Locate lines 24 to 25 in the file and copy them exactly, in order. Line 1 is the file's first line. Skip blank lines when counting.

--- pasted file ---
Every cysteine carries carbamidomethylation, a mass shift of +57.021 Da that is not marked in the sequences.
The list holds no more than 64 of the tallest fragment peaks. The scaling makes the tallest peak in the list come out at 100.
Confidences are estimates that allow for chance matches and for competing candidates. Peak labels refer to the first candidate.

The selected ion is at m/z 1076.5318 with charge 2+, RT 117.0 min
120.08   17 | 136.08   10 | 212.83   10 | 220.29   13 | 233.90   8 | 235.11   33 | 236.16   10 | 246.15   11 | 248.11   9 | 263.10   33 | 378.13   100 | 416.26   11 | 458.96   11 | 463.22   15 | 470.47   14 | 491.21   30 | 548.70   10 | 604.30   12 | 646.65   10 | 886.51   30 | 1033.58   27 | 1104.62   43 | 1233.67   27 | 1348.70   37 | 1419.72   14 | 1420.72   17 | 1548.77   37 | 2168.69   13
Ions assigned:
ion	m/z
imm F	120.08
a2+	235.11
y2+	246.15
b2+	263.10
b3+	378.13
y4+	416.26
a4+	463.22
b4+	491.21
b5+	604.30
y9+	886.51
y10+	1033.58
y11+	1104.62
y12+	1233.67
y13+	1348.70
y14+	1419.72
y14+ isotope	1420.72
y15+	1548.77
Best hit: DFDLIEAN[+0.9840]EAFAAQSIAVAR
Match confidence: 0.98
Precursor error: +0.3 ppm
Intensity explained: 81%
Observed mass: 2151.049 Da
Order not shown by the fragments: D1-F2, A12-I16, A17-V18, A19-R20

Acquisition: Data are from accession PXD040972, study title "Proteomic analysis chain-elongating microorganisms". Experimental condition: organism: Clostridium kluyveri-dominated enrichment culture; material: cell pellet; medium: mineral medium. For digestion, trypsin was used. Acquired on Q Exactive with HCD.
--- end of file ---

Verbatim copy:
y15+	1548.77
Best hit: DFDLIEAN[+0.9840]EAFAAQSIAVAR